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Herz: 3 keys to CSU football concluding their 2018 season on positive note

The 49-10 blowout loss against the University of Nevada last Saturday officially put the nail in the coffin for the 2018 Colorado State football program.

The Rams fell 3-7 and will not play in a bowl game for the first time since 2012.


Though the embarrassing defeat mathematically tarnished the Rams’ slim chance at turning the season around, the Rams haven’t given fans much of a reason to believe in them for quite some time. The 2018 squad will be remembered as a discombobulated, undisciplined team that played from behind all season, and rarely produced opportunities to win games.

Despite the struggles, the Rams still have two games remaining on their schedule.

This Friday, CSU plays the 9-1 Utah State University Aggies who haven’t lost since August. Then, the Rams wrap the season up in Colorado Springs in a rivalry matchup with the Air Force Academy on Thanksgiving.

Winning both, or even one of the two final games, won’t impact CSU’s postseason hopes.

However, there is potential progress to be made that can make 2018 a little less forgettable for the program. In turn, generating an improved outlook for 2019.

This would be very refreshing for the program, as frustrations have evidently boiled over. Let’s take a look at what can be done specifically to end on a positive note, and salvage the season to some extent for CSU.

Attentive, structured play in every phase of the game.

The Rams are just about as mistake-ridden as a team can get. Most of the mistakes have been basic, easily avoidable errors.

The team exemplified its sloppiness and lack of focus, mostly against the Wolfpack last week. Even if the Rams played like they did against the Wolfpack in week one, concern would be warranted. The fact that such a poor level of football was demonstrated this late in the season is inexcusable.


Penalties, defensive coverage lapses, as well as missed tackles and assignments compose the Rams’ unorganized demeanor.

The examples piled on further with their eight penalties for 61 yards in the first half alone in Reno, Nevada. The Wolfpack also combined for 11 plays of at least 20 yards on Saturday. The majority of which included at least one missed tackle or an unnecessarily wide open receiver.  

It is one thing for a team to be bad. However, if the Rams can’t solve these issues, they will never be able to improve.

Significant strides from the offensive front five.

The offensive line has been a concern since losing two All-Mountain West linemen in Jake Bennett and Zack Golditch after last season. Additionally, the departures of Trae Moxley and Nicho Garcia resulted in a drastic rebuild for the unit.

A period of adjustment was fairly anticipated for a position group that underwent a major transition. But, the offensive line really hasn’t improved throughout the season at all.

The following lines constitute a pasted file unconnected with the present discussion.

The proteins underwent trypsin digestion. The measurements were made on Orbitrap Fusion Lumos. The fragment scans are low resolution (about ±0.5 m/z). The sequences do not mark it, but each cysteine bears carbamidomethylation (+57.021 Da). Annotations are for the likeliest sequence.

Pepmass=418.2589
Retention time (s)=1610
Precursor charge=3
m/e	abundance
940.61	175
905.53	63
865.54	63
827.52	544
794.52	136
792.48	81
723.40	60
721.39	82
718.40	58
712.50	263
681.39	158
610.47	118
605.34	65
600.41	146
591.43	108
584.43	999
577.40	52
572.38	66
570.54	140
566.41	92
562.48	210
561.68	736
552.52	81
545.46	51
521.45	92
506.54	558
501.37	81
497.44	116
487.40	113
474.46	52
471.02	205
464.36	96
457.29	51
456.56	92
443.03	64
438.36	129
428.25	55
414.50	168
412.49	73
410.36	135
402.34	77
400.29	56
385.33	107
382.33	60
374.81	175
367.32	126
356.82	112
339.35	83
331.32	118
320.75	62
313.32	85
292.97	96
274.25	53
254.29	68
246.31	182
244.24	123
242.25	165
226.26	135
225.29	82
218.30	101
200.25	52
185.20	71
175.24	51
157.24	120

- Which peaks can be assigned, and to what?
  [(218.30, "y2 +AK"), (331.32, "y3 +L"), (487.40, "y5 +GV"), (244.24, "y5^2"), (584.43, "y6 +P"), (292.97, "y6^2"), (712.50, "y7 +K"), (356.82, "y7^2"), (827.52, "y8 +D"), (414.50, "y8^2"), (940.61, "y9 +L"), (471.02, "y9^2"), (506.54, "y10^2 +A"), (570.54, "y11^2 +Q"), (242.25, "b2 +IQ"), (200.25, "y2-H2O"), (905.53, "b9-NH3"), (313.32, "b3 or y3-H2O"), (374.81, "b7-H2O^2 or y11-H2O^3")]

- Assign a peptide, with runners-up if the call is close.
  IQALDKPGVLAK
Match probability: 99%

The majority of offensive line problems have obviously trickled down to other positions. The teams’ once-effective run game has been non-existent in 2018. The Rams average only 100.4 rushing yards per game, the fifth-lowest total in the FBS

men play football
Colby Meeks hikes the ball to Quarterback Collin Hill during the fourth quarter of the CSU vs. Illinois State game on Sept. 22nd. The Rams lost 19-35. (Matt Begeman | Collegian)

Though the line has shown slight signs of improvement at times, the unit has arguably gotten worse as the season has progressed.

Since redshirt sophomore Collin Hill was named starter three weeks ago, the quarterback has had little time to operate each play before getting swarmed by defenders. Half of the aforementioned first-half penalties against the Wolfpack were either false start or holding calls attributed to the unit’s front five.

A poor offensive line inhibits any offense from being complete. Absolute offensive efficiency would be encouraging to see from the team in its final two games. That starts with the offensive line.

It’s past due for the unit to clean things up.

A leap forward from their signal caller.

The third-year quarterback’s progression has undoubtedly benefited from starting the past three games. Having done so should give Hill more confidence and will aid his preparation for next season.

Still, Hill hasn’t been great over the past three games. The South Carolina native is the heavy favorite for starting quarterback in both 2019 and 2020. Nebraska transfer Patrick O’Brien will make a case once he is eligible next season, but Hill is still the leader.

men play football
Collin Hill sits in the end zone and looks at the referee after attempting a two point conversion during the CSU vs. Illinois State game on Sept. 22nd. The Rams lost 19-35. (Matt Begeman | Collegian)

With that in mind, Hill ending 2018 with a bang would solidify his role and give reason to be enthused for the future of this offense.

Hill actually has completed 66 percent of his passes over the Rams’ last three games, a respectable clip. However, the quarterback has thrown under 200 yards in two of his last three starts.

In that span, Hill has combined for only two touchdowns through the air and three interceptions. More importantly, the Rams have lost all three of the games that Hill has started under center.

Hill was intended to provide a “spark” to the offense, in the words of Coach Mike Bobo. He hasn’t done so, and he also hasn’t manufactured any victories.

The program winning at least one of its final two games is more important for Hill’s self-assurance than it is for the results of the season. Hill proving he is able to lead his team to victory is essential. Preferably before the 2018 season has concluded.

Eddie Herz can be reached at or on Twitter @Eddie_Herz.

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